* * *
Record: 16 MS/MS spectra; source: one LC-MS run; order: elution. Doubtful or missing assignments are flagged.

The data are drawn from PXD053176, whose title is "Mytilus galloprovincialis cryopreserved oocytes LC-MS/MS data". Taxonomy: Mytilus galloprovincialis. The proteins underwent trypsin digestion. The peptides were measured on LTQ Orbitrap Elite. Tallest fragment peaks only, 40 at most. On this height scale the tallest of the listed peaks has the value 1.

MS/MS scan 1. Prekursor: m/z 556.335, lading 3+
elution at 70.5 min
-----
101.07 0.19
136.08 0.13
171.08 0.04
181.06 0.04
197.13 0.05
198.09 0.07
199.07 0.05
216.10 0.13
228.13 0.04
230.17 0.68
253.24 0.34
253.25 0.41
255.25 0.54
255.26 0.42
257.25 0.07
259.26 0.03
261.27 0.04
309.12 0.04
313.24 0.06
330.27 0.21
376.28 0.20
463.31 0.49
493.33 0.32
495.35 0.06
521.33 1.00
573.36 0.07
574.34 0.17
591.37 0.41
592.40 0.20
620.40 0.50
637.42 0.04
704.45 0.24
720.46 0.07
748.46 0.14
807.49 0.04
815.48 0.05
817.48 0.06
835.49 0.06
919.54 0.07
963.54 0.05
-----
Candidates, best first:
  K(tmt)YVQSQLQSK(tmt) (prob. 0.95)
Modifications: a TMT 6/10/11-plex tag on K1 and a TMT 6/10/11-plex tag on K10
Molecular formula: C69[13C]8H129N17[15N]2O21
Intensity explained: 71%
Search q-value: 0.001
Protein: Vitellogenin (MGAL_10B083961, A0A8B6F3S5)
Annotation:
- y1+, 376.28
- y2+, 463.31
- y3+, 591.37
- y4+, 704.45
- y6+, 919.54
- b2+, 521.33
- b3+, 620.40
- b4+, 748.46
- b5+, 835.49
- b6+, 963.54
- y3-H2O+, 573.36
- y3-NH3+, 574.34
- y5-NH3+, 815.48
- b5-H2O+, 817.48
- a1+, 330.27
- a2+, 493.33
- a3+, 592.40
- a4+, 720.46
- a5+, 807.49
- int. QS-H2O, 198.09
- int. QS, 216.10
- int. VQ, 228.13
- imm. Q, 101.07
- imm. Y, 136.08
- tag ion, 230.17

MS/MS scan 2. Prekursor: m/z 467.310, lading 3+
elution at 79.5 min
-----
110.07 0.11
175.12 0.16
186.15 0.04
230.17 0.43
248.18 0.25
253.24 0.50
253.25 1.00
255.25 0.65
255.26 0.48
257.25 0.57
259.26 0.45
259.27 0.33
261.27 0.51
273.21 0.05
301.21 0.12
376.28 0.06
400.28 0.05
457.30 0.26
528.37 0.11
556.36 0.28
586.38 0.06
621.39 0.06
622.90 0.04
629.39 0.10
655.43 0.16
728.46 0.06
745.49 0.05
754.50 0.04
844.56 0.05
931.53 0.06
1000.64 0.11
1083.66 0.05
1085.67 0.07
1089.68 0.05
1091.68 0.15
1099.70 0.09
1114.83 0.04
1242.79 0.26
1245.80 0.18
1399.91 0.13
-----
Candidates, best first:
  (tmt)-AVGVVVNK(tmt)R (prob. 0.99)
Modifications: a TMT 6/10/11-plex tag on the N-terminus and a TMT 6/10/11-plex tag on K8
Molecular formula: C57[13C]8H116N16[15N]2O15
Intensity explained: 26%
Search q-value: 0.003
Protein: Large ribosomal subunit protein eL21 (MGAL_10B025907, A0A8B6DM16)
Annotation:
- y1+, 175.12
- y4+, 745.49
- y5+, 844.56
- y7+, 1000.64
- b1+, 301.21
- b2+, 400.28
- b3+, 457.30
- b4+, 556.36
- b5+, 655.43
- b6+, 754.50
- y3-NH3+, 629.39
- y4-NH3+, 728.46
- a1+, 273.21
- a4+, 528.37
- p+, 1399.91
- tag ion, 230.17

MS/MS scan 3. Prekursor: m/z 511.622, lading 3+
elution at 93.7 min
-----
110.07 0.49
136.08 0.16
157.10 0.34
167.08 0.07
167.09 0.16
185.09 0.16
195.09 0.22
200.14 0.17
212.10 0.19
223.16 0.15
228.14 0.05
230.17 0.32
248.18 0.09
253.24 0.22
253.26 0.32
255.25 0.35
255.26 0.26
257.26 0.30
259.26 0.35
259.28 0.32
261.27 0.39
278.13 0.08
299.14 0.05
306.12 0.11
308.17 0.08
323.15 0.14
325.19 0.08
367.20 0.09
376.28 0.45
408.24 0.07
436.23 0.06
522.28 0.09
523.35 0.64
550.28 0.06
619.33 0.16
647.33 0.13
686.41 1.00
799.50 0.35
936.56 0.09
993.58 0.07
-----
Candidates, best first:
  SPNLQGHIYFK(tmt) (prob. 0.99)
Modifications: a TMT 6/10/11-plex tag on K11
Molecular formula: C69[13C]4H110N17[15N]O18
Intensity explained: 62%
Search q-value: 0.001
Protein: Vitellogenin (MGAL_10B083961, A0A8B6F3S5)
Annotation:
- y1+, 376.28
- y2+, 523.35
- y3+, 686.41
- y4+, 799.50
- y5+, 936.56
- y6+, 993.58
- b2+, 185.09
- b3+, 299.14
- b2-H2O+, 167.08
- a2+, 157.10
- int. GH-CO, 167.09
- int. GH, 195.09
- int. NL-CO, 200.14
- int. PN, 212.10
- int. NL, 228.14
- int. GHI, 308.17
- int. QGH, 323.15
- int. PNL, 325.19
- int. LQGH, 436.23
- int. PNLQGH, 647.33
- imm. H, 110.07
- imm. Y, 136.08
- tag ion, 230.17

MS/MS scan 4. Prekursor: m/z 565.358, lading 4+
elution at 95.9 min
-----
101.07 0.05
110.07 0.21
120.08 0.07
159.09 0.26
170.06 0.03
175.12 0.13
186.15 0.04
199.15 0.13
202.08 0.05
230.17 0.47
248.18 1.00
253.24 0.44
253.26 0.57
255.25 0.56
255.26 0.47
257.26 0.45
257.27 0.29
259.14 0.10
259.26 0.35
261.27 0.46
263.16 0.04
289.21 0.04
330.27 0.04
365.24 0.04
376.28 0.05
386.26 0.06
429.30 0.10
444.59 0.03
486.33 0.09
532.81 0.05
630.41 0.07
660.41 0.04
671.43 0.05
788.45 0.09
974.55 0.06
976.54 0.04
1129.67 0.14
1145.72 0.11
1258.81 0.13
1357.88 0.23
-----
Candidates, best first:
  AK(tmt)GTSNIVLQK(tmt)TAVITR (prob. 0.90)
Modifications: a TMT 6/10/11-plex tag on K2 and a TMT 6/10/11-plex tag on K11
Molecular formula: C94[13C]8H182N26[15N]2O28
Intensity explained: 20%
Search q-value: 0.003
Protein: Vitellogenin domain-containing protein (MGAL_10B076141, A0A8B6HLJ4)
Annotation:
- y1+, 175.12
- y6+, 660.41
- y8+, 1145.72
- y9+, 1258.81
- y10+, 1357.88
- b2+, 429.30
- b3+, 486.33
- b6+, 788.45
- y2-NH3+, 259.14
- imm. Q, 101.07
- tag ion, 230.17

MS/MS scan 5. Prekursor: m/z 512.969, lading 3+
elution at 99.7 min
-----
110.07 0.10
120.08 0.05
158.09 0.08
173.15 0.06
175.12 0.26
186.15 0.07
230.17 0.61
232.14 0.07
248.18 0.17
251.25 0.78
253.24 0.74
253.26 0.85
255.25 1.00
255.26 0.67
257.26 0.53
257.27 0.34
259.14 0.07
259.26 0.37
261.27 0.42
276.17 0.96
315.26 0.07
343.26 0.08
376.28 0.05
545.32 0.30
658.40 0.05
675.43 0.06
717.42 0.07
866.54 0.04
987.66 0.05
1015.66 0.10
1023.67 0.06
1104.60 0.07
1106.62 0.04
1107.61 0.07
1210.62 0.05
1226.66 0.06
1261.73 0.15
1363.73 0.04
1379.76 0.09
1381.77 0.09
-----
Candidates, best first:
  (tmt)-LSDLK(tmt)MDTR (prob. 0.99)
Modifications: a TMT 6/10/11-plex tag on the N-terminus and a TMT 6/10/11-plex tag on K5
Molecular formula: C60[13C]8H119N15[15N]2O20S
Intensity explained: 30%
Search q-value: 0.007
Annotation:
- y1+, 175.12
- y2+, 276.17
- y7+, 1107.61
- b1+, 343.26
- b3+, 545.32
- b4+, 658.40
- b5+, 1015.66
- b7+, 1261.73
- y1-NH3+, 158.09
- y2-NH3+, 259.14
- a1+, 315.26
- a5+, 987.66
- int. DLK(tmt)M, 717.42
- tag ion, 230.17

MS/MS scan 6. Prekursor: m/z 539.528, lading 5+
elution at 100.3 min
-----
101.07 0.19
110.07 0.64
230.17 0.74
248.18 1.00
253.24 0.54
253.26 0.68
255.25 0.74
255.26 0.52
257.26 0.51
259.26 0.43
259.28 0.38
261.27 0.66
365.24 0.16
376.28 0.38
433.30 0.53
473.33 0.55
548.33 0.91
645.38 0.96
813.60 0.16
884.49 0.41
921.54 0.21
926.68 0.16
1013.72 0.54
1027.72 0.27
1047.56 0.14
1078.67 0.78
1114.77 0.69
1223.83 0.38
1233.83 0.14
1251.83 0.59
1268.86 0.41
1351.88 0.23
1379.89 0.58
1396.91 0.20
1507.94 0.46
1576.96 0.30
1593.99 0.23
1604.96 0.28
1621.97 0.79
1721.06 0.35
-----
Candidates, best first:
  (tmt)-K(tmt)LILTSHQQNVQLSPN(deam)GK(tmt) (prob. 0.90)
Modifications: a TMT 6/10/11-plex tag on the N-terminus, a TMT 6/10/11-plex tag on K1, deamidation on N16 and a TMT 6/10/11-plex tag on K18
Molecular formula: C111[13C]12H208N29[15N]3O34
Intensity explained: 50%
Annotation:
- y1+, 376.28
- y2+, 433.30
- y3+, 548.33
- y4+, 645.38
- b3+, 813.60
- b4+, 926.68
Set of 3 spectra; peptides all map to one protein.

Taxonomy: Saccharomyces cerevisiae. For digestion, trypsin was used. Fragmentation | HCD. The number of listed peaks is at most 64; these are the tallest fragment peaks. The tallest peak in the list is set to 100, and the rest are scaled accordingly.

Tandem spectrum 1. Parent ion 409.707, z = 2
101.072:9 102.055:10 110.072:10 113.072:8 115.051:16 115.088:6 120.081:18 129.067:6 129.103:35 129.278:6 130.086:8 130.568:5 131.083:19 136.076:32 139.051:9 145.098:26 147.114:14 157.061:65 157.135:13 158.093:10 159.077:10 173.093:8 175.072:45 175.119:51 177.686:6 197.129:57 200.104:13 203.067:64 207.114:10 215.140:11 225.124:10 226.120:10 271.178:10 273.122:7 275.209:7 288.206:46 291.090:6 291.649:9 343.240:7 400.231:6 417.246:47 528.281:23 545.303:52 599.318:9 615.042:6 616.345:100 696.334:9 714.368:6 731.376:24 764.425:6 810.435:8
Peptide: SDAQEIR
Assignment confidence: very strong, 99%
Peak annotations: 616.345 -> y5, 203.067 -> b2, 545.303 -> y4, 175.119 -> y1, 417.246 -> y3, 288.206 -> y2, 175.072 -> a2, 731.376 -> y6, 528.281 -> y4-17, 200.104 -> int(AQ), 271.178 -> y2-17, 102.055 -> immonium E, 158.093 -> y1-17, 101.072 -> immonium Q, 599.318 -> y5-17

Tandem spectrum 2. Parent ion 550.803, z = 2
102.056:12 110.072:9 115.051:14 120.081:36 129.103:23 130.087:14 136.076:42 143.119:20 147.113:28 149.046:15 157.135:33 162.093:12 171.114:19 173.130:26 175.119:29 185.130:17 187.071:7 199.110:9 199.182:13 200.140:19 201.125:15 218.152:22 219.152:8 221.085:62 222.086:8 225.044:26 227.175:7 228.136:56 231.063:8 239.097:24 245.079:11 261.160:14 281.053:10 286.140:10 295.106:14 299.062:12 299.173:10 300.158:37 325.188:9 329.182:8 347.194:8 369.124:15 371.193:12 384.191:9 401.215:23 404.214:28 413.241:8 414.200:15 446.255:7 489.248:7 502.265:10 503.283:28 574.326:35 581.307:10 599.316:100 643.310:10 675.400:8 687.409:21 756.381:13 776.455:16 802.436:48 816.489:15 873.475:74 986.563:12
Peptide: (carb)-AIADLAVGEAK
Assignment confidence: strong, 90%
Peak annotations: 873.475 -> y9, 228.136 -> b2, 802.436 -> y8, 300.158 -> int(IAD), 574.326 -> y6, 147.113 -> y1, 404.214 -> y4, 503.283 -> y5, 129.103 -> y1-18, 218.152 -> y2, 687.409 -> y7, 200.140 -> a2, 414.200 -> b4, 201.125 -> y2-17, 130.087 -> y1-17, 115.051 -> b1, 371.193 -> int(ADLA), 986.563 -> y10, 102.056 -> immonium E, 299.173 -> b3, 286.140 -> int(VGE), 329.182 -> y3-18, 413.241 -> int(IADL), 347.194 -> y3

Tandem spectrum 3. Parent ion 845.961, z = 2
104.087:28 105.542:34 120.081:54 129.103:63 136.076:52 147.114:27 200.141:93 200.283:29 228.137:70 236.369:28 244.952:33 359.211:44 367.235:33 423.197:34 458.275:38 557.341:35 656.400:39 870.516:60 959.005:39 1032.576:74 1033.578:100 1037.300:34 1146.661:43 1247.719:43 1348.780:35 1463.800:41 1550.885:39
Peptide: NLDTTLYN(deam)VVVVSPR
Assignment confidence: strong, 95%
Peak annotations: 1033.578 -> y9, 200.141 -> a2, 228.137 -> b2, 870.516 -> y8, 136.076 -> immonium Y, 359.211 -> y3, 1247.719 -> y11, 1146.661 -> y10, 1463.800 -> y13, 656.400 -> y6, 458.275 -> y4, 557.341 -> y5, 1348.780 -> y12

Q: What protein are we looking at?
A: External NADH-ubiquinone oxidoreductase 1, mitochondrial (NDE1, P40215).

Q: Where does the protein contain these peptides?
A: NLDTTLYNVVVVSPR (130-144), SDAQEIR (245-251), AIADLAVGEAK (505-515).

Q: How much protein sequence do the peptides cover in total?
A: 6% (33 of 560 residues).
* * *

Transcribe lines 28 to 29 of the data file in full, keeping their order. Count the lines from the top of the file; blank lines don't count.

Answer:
493.33 0.32
495.35 0.06